Fibroids, MRI Resonance and CT Scan

Many patients want to remove the uterus with the excuse that “Until we open you, we will know how the fibroid is.” But, in truth, we do not explain how it is possible in the current era, with access to MRIs and 3D tomography! …That a doctor can say he doesn’t know what he’s facing.

#KnowledgeIsSuccess and in this video Dr. Arturo Valdés, Creafam fertility expert, explains to us how using CT and MRI the diagnosis of an intramural cystic fibroid and other subserous fibroids is made, the type of incision and procedure to be performed is planned and the whether the uterus can be saved or not, all days before performing the surgery.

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Introduction: MRI Resonance and CT Tomography

Look, we have a very important issue: both foreign patients from here in the Mexican Republic and foreign patients from other countries, whenever they write to us they tell us “It’s just that they told me that I had to remove my uterus” including those from Colombia and one of the USA, they send them to the oncologist surgeon. Sometimes we don’t understand because then they tell me “How do you know you are going to do surgery or that it is intramural?” Using ultrasound it is very difficult although there are times when we can determine it, but since the tomography generally has the ability to define where that tumor is located and say if it is intramural or subserous, it is very large, so it is not “until we open” that we We give an idea of how this surgery is going, because the doctors almost always mention that “No, until we open we will know” so the images are of no use and really no, the tomography and the MRI give us a perfect identification of the plans and can help us define the type of cut or incision that we are going to make and the risk of whether or not to remove the uterus, but generally once we make the incision we determine it precisely by some images to say: “Hey, this fibroid is intramural subserous” and then I’m going to make a median incision or a pfannenstiel incision, but we already know how we are going to approach this patient and we already know what type of tumors there are and we even know more or less the surgical time that It will require surgery depending on the characteristics of that tumor. So the tomography and MRI do define what type of fibroid they are and do define what type of surgery we need and also give us a prognosis of what surgical risk there is, as well as bleeding.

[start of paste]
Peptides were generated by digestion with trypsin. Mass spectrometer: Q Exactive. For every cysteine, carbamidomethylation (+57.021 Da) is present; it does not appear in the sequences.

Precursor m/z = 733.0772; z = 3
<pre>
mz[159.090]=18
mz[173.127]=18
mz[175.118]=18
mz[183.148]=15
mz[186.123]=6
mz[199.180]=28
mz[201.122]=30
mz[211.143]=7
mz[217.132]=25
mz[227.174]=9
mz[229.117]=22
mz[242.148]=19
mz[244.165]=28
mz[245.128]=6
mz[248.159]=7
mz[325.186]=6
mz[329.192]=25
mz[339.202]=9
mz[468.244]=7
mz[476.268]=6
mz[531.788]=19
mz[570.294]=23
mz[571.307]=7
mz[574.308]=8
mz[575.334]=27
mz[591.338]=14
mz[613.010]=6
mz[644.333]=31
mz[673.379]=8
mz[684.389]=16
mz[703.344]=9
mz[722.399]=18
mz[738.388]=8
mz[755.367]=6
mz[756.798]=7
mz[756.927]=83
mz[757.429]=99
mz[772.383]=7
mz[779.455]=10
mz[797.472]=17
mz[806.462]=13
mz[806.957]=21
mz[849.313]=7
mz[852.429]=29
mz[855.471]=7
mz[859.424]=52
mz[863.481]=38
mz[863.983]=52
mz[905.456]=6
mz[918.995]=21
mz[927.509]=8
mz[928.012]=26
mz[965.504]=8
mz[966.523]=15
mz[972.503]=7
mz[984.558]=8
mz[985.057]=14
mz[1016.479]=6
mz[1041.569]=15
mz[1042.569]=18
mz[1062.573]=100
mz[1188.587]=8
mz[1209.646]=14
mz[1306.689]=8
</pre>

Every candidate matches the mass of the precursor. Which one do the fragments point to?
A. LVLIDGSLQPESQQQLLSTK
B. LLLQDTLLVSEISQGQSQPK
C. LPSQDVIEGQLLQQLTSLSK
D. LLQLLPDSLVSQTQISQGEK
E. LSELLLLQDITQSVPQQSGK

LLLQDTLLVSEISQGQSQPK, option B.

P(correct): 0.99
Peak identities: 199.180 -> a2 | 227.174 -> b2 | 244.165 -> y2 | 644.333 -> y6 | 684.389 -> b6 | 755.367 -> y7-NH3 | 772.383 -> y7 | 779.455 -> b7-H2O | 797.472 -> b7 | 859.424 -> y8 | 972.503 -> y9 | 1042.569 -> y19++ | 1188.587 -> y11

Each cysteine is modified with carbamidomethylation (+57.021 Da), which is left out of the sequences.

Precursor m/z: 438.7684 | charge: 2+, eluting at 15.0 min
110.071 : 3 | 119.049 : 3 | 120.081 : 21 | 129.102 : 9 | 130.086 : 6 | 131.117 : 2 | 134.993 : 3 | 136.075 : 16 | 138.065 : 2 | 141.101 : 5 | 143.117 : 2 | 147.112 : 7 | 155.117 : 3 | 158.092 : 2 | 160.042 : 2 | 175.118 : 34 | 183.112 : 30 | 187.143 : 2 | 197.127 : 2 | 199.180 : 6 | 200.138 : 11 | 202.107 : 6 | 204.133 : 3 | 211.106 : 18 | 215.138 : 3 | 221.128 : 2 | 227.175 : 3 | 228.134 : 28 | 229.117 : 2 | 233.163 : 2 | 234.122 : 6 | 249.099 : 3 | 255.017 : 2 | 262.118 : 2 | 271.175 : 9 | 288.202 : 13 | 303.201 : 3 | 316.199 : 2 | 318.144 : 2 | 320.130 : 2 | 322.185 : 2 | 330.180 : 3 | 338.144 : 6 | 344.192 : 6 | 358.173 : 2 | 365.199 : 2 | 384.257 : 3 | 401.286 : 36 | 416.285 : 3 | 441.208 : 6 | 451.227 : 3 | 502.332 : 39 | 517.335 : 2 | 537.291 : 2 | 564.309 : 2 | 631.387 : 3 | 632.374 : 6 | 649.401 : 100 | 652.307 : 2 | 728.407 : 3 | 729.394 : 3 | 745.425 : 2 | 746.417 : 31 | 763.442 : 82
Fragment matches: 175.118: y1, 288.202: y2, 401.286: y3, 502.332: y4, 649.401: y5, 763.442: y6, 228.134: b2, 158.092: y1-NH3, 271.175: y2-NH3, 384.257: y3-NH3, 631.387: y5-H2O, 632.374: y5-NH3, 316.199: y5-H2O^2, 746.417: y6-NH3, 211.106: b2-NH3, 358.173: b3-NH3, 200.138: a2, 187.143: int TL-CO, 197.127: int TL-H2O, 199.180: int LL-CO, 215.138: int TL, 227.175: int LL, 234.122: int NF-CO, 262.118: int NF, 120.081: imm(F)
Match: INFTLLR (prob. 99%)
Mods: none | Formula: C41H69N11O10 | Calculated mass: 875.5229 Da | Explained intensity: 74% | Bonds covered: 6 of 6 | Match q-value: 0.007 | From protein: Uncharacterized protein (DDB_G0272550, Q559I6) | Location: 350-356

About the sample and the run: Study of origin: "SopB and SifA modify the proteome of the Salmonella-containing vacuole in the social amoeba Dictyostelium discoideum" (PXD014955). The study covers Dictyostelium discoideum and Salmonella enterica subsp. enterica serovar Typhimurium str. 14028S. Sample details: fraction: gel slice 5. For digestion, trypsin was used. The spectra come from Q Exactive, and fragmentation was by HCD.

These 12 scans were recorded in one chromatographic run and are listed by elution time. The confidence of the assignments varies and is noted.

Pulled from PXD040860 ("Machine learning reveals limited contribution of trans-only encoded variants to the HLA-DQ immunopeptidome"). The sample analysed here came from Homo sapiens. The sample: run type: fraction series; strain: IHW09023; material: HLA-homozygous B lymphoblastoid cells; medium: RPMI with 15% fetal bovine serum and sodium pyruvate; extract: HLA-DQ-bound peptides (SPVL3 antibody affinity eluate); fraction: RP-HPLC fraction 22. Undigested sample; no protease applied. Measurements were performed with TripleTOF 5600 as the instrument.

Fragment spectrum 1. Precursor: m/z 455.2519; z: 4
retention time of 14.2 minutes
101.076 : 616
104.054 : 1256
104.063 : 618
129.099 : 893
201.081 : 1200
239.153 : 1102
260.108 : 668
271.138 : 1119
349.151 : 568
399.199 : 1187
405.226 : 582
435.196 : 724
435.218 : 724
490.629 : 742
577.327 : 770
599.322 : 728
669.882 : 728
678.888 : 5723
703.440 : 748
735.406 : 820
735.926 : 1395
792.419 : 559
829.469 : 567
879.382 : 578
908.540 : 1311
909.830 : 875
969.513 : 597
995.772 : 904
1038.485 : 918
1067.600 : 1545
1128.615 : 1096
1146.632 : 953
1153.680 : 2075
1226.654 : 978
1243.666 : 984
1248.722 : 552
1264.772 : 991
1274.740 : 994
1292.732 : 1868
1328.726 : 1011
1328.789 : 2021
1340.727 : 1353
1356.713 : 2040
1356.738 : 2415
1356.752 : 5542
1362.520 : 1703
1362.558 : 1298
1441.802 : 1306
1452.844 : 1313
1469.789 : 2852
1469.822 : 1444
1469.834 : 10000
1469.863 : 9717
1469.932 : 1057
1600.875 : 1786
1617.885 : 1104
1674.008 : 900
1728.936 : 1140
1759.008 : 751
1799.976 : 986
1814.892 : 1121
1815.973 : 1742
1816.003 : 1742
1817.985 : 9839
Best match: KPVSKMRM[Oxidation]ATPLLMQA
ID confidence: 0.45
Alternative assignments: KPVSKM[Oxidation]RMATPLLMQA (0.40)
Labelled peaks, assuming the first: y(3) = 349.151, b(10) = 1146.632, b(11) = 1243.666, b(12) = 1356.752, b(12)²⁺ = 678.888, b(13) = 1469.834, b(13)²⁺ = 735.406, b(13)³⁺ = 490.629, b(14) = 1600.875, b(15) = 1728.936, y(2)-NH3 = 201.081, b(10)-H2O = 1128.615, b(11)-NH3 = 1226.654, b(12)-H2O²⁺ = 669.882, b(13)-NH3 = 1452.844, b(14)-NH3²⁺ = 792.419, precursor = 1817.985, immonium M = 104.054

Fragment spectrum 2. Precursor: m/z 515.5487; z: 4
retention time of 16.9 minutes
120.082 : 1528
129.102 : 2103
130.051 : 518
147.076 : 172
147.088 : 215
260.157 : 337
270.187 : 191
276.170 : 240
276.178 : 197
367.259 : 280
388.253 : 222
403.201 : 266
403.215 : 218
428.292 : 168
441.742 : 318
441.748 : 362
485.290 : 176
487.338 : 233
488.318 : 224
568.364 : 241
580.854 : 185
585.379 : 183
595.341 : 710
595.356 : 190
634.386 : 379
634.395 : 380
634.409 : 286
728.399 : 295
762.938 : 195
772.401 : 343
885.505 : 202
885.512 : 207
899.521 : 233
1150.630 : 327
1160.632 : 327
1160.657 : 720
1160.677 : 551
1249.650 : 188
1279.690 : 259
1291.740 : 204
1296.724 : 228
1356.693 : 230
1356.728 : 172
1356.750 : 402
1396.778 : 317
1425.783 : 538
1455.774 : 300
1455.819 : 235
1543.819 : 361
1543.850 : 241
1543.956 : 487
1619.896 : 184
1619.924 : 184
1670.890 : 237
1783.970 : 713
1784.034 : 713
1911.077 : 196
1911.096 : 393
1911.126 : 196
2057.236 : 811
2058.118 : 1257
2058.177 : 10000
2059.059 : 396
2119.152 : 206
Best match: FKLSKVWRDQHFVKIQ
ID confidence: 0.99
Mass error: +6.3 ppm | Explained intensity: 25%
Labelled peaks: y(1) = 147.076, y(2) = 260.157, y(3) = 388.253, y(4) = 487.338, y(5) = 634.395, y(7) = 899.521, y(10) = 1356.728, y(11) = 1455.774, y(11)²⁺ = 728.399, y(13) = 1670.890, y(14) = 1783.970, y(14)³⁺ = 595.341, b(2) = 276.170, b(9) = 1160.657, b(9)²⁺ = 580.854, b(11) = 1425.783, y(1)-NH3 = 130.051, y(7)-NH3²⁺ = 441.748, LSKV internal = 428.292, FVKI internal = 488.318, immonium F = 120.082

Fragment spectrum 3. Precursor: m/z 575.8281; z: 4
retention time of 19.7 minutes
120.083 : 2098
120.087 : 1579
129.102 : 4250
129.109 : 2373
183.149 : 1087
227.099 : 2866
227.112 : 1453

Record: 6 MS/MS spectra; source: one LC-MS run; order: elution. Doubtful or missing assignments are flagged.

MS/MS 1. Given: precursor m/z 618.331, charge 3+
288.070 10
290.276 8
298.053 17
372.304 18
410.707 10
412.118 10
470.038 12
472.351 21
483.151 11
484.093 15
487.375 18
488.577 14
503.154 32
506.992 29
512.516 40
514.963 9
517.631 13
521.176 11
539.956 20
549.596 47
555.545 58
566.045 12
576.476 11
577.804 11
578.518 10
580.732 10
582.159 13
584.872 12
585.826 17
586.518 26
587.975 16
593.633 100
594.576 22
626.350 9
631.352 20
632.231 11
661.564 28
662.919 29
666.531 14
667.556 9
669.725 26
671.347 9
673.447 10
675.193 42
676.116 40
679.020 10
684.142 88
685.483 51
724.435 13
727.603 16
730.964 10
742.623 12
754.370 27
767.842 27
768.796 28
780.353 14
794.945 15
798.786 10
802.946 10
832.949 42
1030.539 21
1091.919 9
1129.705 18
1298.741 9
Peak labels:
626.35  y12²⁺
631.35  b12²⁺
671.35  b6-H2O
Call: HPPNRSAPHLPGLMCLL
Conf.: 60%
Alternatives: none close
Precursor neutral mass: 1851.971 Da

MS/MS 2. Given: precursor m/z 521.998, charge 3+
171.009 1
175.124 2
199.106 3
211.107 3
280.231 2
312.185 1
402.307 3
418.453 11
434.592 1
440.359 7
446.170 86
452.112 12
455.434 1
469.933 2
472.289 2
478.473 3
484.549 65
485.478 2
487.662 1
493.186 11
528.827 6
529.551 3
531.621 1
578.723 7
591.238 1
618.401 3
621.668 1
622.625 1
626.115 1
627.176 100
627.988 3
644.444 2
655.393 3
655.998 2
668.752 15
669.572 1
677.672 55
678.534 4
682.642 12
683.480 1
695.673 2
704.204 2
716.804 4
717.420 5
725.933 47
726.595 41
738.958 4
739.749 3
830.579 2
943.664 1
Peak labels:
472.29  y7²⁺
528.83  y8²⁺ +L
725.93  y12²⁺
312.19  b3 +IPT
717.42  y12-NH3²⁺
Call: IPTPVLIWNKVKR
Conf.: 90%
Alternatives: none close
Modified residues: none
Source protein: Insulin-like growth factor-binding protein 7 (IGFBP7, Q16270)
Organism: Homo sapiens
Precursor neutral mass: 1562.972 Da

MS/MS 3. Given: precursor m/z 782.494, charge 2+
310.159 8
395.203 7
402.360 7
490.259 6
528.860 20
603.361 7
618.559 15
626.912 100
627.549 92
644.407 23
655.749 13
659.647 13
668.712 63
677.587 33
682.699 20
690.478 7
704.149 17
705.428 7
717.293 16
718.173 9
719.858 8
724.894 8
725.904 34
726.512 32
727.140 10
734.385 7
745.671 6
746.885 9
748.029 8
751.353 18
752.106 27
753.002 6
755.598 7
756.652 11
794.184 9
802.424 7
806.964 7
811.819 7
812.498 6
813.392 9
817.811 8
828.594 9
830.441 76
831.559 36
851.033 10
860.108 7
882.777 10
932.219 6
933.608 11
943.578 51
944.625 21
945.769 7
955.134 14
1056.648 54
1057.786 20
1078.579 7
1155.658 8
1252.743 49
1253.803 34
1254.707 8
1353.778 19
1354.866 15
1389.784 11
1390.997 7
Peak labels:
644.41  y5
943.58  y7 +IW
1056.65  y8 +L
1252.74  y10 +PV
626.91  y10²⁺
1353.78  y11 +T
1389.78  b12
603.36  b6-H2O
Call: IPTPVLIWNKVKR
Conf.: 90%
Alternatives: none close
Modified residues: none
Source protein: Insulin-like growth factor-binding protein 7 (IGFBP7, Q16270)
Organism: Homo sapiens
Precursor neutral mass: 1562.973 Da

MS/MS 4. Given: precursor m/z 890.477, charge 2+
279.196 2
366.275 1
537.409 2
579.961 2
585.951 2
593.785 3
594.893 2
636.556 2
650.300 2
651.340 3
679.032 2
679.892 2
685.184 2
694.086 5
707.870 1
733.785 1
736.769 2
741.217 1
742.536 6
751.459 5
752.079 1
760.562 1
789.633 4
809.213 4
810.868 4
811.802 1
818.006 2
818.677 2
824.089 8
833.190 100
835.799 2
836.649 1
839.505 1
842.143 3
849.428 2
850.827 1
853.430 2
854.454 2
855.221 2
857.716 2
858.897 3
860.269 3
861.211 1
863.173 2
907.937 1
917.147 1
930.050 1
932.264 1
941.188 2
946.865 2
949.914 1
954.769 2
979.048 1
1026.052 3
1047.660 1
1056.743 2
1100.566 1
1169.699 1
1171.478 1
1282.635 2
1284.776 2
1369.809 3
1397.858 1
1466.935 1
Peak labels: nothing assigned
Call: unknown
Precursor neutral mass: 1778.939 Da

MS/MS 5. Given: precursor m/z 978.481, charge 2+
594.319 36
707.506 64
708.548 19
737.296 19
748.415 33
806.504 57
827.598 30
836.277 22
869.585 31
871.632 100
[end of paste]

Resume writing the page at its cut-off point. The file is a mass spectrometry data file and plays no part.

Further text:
About this patient with uterine fibroids

This patient first wrote to us from the USA, from California, with a large fibroid that exceeded the umbilical scar and obviously they had told her there in the USA that they were going to remove her uterus, that it no longer made sense to leave it, but then at See the videos he wrote to us and wanted to show you. Generally, personally, we always ask for a tomography or an MRI, they are very similar studies, the MRI is simply a little clearer, the images… It is more pixelated so to speak, but both are very useful to us and within the CT and the resonance, there is the simple CT or the contrast one. The contrast helps even more to delimit the tumors, then you will see the images that we are going to upload, but it is very important to know that for us, since they send us a virtual consultation via Zoom, if we already have these images we give ourselves guidance very large, and if we do not send them to be able to explain to the patient the type of surgery, the surgical risk and most importantly: The possibility of preserving the uterus, which is what the patient generally seeks. So I’m going to show you here, this is the patient’s.

Generally there are two types of cuts: The sagittal cut and the longitudinal cut. This is a longitudinal cut, which what it does is make little slices from top to bottom or from bottom to top depending on how we see it, and what the sagittal cut does is make cuts from the shoulder and makes cuts, cuts to the back. middle and then it goes to the other side, but personally I like the sagittal cut better because I can visualize what it looks like here, see here is the spine, so I can see from more or less the hip, which is the head of the femur, see where the uterus begins or where it ends and thus determine if it is intramural, subserous or both components, then look, I’m going to show you.

This is not the patient from Colombia, but the Colombian patient had a tumor very similar to the MRI, the tomography, and in the first image that the gynecologist saw, she told her that she had to remove her uterus because she couldn’t see the uterus, but then look. the importance of doing a tomography. Here we are seeing the spine, the entire tumor, all the tumors it has, but if I move the spine or if I move the sagittal section in various directions I will begin to find the uterus, that is, this part here that can be seen here, this is the uterus and the uterine cavity, so this uterus or this fibroid is on the anterior surface, it moves all the way up and because of these semi-irregular characteristics, we pretend that it is a cyst… Or a cystic degenerated fibroid , but also in the ultrasonographic examination here it is going to help us, because they are seen as images in gaps that we call them. But in a tomography the advantage we have is that we can rotate or raise or lower the cuts and then give ourselves an adequate assessment of where the uterus is.